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Last Updated: Thursday, 22 January, 2004, 18:18 GMT
Mannesmann boss defends payouts
Mannesmann HQ
The Mannesmann takeover was bitterly contested
The former Mannesmann chief executive has accused German prosecutors of being on a witch hunt, as he stands trial accused of pocketing excessive payoffs.

Together with five former colleagues, Klaus Esser is said to have taken an illegally high payment after the company was bought out by Vodafone.

But putting up a stern defence on the first day of the trail in Düsseldorf, Mr Esser accused prosecutors of using "evil defamation" against him.

He said he had followed procedure.

Defending his pocketing of 60m German marks ($27m; £15m), Mr Esser said, "it's not like this was the only such bonus in Germany, it wasn't even one of the highest."

High profile

Esser and his co-defendants, who include current Deutsche Bank head Josef Ackermann have all asserted their innocence.

They deny having broken the law when approving 111.5m marks (57m euros; $71m; £39m) in bonuses when the German telecoms firm was taken over by Vodafone four years ago.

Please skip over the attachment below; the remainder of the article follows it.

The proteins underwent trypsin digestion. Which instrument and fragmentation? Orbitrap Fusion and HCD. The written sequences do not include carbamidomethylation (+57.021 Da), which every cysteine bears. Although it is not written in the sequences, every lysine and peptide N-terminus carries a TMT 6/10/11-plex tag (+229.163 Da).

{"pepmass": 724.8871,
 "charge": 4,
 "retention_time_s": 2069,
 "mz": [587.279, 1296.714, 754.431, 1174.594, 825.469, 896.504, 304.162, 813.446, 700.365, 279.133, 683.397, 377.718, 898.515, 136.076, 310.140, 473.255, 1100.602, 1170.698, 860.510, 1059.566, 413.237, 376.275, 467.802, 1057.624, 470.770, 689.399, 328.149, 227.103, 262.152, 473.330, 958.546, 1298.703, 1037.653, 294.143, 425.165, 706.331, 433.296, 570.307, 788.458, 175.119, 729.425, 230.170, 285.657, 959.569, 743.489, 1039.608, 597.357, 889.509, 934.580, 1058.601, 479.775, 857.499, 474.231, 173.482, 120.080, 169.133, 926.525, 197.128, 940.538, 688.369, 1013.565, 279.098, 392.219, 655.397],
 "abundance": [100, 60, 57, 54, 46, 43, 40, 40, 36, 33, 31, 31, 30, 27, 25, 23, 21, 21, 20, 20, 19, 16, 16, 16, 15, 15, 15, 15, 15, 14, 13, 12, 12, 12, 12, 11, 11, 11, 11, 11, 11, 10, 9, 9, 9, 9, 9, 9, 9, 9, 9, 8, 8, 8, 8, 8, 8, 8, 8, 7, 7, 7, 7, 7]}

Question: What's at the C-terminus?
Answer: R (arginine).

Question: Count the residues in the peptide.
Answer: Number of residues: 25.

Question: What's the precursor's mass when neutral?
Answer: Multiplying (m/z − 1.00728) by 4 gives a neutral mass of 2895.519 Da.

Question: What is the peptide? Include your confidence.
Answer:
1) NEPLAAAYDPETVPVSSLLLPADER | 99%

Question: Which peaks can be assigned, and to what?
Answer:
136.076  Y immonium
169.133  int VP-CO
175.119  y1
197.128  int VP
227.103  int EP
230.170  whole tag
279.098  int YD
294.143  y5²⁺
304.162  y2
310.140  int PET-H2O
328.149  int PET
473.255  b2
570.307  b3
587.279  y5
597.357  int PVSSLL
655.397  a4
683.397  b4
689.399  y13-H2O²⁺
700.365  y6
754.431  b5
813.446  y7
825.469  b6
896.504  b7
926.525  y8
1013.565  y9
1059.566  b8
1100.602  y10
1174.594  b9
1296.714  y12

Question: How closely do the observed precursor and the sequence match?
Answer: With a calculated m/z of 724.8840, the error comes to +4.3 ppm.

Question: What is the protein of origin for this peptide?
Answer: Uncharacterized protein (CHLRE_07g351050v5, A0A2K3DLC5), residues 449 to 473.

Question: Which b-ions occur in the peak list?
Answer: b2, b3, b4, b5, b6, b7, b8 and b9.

Mr Ackermann, who is continuing to lead Deutsche Bank while the trial progresses, said he could not see where there was supposed to be a legal problem.

"According to business law I have acted correctly," he said.

The trial, which could last six months, is continuing amid much attention.

Culture shock

Back in 2000 the Mannesmann board approved the huge bonuses to recompense executives as they stepped down after the all-share merger was agreed.

Including retirement packages, the total comes to 150m marks.

Former Mannesmann chief Klaus Esser
I behaved correctly and we are here to prove it
Klaus Esser, former Mannesmann chief executive

However, the size of the payoff was unprecedented in German corporate culture - and sparked the accusation that the board had betrayed its responsibility to shareholders.

Until February 2000, critics pointed out, Mannesmann's leadership had resisted the takeover.

Mr Esser and his colleagues only relented, prosecutors say, once the payoff was agreed.

Corporate practice

"The sole reason for the bonuses was the support for the friendly takeover of Mannesmann by Vodafone," said Johannes Puls, the state prosecutor.

Mr Ackermann, he said, was aware the size of the payments was illegal.

In all, Mr Esser's bonus and retirement package totalled 60m marks.

The fellow defendants of Mr Esser and Mr Ackermann, are former Mannesmann chief executive Klaus Esser, Klaus Zwickel, ex-boss of the IG Metall union, and former board chairman Joachim Funk.

The defence insists the decisions surrounding the bonuses were above board, and in line with corporate practice elsewhere.

Eventual support

Mr Esser maintains that by the time he accepted the bonus and backed down, a majority of shareholders were in favour of the takeover.

He has admitted, however, that his decision could be seen as controversial.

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